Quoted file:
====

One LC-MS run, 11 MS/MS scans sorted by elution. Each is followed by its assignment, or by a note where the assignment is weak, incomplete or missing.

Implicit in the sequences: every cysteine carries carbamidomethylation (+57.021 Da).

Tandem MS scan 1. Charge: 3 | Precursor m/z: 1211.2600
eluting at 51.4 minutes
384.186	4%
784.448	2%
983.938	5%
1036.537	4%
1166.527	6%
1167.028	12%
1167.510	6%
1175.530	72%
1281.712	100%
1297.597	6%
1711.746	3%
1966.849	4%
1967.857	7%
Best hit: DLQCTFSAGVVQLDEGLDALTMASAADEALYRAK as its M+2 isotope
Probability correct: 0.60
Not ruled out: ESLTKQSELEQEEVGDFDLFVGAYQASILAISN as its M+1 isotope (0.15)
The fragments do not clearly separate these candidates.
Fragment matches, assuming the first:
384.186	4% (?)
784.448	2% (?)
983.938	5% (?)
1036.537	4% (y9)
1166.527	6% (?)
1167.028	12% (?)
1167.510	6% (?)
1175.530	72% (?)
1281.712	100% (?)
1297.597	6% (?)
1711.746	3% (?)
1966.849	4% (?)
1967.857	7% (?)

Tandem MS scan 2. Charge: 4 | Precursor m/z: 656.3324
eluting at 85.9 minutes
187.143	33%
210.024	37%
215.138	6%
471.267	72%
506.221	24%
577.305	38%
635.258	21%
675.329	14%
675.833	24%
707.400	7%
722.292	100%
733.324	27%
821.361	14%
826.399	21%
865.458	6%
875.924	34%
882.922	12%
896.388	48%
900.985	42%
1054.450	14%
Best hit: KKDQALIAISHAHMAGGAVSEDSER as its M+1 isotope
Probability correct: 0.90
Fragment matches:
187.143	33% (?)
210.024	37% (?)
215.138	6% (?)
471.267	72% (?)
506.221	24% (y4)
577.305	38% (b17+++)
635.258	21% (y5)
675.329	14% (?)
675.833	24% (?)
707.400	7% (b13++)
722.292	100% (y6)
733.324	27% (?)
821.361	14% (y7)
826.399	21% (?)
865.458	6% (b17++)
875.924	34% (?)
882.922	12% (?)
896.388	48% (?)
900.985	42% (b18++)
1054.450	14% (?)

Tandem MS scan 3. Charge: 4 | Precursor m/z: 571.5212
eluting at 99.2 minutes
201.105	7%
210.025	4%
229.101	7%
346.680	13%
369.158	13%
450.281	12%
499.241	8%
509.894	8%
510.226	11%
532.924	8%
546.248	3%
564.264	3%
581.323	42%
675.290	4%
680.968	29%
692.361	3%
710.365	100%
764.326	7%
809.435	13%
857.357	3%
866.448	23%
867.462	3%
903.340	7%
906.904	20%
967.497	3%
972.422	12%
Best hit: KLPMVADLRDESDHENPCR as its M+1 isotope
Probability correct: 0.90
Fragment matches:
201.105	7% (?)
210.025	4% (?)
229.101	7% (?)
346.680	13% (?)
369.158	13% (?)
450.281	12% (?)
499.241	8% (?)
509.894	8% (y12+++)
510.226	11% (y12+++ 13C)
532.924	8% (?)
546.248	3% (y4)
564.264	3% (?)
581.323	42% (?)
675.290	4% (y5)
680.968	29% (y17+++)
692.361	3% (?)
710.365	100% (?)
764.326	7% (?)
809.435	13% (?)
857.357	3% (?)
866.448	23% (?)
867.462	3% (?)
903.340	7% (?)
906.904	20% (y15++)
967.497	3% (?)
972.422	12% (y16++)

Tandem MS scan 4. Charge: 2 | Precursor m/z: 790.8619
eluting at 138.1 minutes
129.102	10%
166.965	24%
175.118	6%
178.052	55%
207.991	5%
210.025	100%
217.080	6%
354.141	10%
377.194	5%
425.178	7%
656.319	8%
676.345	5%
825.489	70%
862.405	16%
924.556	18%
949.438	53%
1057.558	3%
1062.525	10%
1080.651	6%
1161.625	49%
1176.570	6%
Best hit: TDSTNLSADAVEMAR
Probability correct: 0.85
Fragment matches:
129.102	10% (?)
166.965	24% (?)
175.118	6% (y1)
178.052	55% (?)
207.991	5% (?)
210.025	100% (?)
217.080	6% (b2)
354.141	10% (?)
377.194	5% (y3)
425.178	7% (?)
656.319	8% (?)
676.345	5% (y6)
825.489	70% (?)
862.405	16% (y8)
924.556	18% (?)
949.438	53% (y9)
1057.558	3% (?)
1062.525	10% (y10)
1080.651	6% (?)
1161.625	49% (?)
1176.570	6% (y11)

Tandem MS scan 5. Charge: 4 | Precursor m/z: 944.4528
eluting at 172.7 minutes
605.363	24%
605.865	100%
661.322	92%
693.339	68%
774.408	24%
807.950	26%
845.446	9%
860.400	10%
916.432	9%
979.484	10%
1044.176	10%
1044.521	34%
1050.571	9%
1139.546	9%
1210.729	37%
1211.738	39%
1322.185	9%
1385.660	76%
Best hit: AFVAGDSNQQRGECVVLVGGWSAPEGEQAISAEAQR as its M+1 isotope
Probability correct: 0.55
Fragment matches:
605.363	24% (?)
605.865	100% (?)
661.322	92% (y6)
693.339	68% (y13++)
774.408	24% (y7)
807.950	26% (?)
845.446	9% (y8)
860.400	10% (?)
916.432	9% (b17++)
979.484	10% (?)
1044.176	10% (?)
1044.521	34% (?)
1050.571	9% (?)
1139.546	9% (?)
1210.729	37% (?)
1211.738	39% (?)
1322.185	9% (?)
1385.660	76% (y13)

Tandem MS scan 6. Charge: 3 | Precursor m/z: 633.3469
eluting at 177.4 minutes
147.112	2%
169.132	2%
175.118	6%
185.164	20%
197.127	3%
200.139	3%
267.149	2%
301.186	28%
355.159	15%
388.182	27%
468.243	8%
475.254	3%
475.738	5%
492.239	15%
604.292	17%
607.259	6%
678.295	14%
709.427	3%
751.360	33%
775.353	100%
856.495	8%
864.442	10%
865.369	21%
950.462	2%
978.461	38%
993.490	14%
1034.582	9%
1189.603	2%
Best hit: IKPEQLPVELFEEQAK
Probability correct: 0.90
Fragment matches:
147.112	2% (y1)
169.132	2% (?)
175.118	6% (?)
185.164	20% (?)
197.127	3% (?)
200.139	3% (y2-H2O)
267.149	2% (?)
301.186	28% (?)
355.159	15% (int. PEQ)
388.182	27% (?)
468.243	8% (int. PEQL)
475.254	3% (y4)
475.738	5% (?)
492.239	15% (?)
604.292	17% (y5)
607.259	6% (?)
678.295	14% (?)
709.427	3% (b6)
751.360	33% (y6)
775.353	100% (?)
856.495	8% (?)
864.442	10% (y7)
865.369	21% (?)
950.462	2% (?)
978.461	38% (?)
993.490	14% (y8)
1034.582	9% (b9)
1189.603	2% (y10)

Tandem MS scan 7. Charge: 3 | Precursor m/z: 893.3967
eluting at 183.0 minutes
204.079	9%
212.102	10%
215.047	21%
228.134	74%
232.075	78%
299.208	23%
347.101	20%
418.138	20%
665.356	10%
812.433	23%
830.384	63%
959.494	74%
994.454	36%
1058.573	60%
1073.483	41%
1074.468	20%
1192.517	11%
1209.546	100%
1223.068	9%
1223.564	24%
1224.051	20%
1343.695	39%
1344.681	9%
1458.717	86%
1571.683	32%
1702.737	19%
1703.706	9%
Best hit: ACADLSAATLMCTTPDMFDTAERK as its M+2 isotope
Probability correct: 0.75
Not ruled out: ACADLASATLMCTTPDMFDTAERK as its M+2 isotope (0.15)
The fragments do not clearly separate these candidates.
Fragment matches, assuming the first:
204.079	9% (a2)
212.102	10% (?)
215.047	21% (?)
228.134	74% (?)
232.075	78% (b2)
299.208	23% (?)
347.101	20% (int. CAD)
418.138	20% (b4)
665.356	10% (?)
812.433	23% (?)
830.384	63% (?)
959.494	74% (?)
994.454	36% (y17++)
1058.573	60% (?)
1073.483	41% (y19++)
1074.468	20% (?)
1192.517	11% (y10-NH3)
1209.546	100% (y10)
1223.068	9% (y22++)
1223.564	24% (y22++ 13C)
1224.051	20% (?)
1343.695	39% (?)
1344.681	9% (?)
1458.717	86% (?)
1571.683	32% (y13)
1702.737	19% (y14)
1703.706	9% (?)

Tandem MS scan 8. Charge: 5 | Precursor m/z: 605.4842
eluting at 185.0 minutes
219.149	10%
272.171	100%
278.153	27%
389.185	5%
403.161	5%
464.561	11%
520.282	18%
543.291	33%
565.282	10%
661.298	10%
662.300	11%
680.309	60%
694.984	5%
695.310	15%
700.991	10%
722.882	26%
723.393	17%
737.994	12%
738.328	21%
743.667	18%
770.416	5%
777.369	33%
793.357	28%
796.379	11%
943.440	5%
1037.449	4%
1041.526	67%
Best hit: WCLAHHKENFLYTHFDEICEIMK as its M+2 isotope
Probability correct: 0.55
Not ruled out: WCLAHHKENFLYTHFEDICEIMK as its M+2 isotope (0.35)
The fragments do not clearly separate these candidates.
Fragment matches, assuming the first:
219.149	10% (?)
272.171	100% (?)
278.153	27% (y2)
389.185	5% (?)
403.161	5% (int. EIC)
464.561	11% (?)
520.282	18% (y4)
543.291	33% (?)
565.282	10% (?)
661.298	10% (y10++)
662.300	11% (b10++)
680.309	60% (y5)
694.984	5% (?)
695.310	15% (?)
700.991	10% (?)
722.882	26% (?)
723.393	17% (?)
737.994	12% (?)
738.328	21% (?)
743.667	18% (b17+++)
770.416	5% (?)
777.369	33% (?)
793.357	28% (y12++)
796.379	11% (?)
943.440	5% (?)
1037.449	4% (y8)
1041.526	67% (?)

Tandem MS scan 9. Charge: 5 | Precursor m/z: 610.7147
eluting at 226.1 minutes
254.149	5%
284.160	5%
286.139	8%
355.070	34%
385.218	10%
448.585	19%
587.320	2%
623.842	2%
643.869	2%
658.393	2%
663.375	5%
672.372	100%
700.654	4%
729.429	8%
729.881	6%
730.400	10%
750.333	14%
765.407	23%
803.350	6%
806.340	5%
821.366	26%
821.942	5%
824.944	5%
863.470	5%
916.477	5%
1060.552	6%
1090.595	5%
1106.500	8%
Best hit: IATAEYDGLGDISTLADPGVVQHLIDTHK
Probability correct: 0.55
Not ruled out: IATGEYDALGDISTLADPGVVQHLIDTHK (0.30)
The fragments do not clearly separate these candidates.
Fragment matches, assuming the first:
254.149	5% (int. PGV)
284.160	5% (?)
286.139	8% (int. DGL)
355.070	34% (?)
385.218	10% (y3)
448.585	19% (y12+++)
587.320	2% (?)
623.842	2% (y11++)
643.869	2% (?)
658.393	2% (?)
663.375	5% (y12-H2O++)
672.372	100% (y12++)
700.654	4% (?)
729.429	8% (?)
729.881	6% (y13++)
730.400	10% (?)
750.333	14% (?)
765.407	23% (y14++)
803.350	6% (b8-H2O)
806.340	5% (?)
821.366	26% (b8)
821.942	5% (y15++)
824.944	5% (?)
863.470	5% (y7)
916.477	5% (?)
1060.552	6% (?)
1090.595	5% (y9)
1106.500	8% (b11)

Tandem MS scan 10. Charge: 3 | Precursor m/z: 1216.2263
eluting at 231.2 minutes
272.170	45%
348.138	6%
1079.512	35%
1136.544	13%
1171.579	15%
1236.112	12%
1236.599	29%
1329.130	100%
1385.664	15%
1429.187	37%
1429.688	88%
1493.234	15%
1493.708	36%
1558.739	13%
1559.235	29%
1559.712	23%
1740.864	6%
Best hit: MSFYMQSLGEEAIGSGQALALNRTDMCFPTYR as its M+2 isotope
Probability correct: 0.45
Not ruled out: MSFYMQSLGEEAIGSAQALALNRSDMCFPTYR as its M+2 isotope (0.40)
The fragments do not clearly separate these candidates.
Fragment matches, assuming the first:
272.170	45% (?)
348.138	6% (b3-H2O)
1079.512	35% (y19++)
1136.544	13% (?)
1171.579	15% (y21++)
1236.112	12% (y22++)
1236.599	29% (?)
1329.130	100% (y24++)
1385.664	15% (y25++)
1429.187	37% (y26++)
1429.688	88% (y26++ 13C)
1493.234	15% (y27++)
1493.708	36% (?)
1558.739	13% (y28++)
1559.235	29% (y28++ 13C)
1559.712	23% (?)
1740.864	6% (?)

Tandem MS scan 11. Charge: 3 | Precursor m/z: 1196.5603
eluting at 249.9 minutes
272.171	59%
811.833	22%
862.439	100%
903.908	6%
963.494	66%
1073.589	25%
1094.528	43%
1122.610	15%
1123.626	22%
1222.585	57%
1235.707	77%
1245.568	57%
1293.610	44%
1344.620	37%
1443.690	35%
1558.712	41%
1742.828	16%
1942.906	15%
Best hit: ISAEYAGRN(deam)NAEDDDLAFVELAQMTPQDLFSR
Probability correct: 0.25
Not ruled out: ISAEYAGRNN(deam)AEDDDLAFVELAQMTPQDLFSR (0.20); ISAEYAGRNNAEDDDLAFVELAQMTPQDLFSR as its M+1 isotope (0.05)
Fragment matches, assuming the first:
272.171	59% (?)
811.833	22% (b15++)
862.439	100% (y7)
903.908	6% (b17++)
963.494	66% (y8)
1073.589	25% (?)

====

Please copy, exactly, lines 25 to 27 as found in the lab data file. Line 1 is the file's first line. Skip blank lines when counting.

983.938	5% (?)
1036.537	4% (y9)
1166.527	6% (?)